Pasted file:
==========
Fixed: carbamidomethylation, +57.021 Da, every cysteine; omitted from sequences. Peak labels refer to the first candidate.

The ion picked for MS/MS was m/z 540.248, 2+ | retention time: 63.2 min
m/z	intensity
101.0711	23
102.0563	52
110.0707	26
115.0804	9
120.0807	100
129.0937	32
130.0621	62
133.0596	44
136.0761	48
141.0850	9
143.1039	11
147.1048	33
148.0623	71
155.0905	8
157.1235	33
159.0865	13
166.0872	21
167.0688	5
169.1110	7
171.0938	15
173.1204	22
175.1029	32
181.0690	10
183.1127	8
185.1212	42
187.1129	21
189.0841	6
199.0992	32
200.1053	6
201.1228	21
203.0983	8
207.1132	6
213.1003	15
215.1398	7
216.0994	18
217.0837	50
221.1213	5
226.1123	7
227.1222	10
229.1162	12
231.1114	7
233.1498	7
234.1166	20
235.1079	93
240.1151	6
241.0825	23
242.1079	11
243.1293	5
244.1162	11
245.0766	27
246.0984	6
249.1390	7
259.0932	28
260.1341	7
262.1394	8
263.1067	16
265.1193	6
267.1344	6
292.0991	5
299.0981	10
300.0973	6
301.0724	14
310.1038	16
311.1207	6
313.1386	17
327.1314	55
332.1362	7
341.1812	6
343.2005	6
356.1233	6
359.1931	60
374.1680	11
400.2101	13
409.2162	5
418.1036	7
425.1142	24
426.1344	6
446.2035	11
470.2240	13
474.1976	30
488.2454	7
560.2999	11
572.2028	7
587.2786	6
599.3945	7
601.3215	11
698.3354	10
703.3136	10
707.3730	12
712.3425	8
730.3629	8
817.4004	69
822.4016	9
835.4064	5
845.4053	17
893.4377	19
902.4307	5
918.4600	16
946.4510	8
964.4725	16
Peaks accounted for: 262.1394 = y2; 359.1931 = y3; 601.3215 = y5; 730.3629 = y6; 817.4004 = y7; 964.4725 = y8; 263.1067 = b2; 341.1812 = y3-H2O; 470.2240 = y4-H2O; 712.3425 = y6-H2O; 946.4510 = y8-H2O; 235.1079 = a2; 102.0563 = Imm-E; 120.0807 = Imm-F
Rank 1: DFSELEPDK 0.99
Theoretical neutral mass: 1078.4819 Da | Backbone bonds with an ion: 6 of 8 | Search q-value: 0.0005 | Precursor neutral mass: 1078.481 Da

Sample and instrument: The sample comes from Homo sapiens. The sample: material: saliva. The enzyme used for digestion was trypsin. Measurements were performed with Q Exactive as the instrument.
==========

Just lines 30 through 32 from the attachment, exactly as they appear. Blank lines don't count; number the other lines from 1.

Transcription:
189.0841	6
199.0992	32
200.1053	6